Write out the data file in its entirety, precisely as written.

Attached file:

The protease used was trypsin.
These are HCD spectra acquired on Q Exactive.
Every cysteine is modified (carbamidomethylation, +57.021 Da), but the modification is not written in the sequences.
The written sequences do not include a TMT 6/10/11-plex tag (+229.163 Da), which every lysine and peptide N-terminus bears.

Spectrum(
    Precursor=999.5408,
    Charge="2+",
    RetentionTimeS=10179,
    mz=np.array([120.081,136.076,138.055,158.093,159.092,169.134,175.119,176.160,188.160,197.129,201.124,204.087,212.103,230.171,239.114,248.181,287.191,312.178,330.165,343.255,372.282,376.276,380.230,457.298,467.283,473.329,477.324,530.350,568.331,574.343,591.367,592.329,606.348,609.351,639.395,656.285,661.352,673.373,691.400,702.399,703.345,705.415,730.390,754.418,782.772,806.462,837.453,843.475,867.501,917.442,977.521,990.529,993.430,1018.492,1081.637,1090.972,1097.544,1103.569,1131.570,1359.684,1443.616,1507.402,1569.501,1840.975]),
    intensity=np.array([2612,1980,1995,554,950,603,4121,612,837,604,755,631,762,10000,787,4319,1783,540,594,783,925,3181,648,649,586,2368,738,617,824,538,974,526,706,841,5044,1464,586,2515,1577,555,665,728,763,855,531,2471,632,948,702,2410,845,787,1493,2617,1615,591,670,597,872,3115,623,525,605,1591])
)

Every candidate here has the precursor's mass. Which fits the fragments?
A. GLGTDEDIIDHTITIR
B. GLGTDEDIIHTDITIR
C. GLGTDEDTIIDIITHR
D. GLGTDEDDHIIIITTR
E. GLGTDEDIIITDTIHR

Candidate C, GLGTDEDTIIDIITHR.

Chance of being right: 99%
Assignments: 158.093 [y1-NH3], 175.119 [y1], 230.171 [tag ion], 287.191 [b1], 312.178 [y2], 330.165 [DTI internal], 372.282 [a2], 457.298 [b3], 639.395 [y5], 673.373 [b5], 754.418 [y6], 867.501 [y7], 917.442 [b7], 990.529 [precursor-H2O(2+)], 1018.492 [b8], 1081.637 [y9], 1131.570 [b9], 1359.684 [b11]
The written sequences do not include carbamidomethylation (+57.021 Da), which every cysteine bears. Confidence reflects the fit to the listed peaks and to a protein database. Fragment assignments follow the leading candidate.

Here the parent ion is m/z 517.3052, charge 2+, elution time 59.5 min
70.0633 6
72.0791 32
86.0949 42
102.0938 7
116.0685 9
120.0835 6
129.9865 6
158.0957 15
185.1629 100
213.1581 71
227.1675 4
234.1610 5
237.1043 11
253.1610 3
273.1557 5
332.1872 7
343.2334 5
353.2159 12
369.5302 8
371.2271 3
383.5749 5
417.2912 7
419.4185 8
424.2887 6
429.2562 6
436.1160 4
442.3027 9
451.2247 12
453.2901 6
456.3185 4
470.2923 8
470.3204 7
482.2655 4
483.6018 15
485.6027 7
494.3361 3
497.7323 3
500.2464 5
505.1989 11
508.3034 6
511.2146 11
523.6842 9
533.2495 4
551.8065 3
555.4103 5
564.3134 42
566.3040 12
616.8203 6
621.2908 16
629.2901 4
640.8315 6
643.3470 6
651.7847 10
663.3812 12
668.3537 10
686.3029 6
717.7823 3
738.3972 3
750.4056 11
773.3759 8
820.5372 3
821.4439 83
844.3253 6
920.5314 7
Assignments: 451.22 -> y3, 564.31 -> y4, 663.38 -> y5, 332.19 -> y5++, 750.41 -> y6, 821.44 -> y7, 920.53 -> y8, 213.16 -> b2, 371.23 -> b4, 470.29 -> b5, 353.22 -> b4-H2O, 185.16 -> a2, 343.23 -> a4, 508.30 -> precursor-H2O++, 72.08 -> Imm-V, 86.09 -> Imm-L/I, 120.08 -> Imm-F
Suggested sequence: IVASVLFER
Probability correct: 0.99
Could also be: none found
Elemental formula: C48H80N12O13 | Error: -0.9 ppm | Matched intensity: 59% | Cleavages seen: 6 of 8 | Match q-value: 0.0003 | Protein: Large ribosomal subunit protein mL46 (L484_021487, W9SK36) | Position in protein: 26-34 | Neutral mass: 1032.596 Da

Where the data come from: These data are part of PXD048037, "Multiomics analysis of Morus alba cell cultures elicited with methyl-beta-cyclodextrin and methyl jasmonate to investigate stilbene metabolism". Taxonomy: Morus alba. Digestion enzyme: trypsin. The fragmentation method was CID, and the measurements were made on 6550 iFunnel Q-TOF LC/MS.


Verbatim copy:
The protease used was trypsin.
These are HCD spectra acquired on Q Exactive.
Every cysteine is modified (carbamidomethylation, +57.021 Da), but the modification is not written in the sequences.
The written sequences do not include a TMT 6/10/11-plex tag (+229.163 Da), which every lysine and peptide N-terminus bears.

Spectrum(
    Precursor=999.5408,
    Charge="2+",
    RetentionTimeS=10179,
    mz=np.array([120.081,136.076,138.055,158.093,159.092,169.134,175.119,176.160,188.160,197.129,201.124,204.087,212.103,230.171,239.114,248.181,287.191,312.178,330.165,343.255,372.282,376.276,380.230,457.298,467.283,473.329,477.324,530.350,568.331,574.343,591.367,592.329,606.348,609.351,639.395,656.285,661.352,673.373,691.400,702.399,703.345,705.415,730.390,754.418,782.772,806.462,837.453,843.475,867.501,917.442,977.521,990.529,993.430,1018.492,1081.637,1090.972,1097.544,1103.569,1131.570,1359.684,1443.616,1507.402,1569.501,1840.975]),
    intensity=np.array([2612,1980,1995,554,950,603,4121,612,837,604,755,631,762,10000,787,4319,1783,540,594,783,925,3181,648,649,586,2368,738,617,824,538,974,526,706,841,5044,1464,586,2515,1577,555,665,728,763,855,531,2471,632,948,702,2410,845,787,1493,2617,1615,591,670,597,872,3115,623,525,605,1591])
)

Every candidate here has the precursor's mass. Which fits the fragments?
A. GLGTDEDIIDHTITIR
B. GLGTDEDIIHTDITIR
C. GLGTDEDTIIDIITHR
D. GLGTDEDDHIIIITTR
E. GLGTDEDIIITDTIHR

Candidate C, GLGTDEDTIIDIITHR.

Chance of being right: 99%
Assignments: 158.093 [y1-NH3], 175.119 [y1], 230.171 [tag ion], 287.191 [b1], 312.178 [y2], 330.165 [DTI internal], 372.282 [a2], 457.298 [b3], 639.395 [y5], 673.373 [b5], 754.418 [y6], 867.501 [y7], 917.442 [b7], 990.529 [precursor-H2O(2+)], 1018.492 [b8], 1081.637 [y9], 1131.570 [b9], 1359.684 [b11]
The written sequences do not include carbamidomethylation (+57.021 Da), which every cysteine bears. Confidence reflects the fit to the listed peaks and to a protein database. Fragment assignments follow the leading candidate.

Here the parent ion is m/z 517.3052, charge 2+, elution time 59.5 min
70.0633 6
72.0791 32
86.0949 42
102.0938 7
116.0685 9
120.0835 6
129.9865 6
158.0957 15
185.1629 100
213.1581 71
227.1675 4
234.1610 5
237.1043 11
253.1610 3
273.1557 5
332.1872 7
343.2334 5
353.2159 12
369.5302 8
371.2271 3
383.5749 5
417.2912 7
419.4185 8
424.2887 6
429.2562 6
436.1160 4
442.3027 9
451.2247 12
453.2901 6
456.3185 4
470.2923 8
470.3204 7
482.2655 4
483.6018 15
485.6027 7
494.3361 3
497.7323 3
500.2464 5
505.1989 11
508.3034 6
511.2146 11
523.6842 9
533.2495 4
551.8065 3
555.4103 5
564.3134 42
566.3040 12
616.8203 6
621.2908 16
629.2901 4
640.8315 6
643.3470 6
651.7847 10
663.3812 12
668.3537 10
686.3029 6
717.7823 3
738.3972 3
750.4056 11
773.3759 8
820.5372 3
821.4439 83
844.3253 6
920.5314 7
Assignments: 451.22 -> y3, 564.31 -> y4, 663.38 -> y5, 332.19 -> y5++, 750.41 -> y6, 821.44 -> y7, 920.53 -> y8, 213.16 -> b2, 371.23 -> b4, 470.29 -> b5, 353.22 -> b4-H2O, 185.16 -> a2, 343.23 -> a4, 508.30 -> precursor-H2O++, 72.08 -> Imm-V, 86.09 -> Imm-L/I, 120.08 -> Imm-F
Suggested sequence: IVASVLFER
Probability correct: 0.99
Could also be: none found
Elemental formula: C48H80N12O13 | Error: -0.9 ppm | Matched intensity: 59% | Cleavages seen: 6 of 8 | Match q-value: 0.0003 | Protein: Large ribosomal subunit protein mL46 (L484_021487, W9SK36) | Position in protein: 26-34 | Neutral mass: 1032.596 Da

Where the data come from: These data are part of PXD048037, "Multiomics analysis of Morus alba cell cultures elicited with methyl-beta-cyclodextrin and methyl jasmonate to investigate stilbene metabolism". Taxonomy: Morus alba. Digestion enzyme: trypsin. The fragmentation method was CID, and the measurements were made on 6550 iFunnel Q-TOF LC/MS.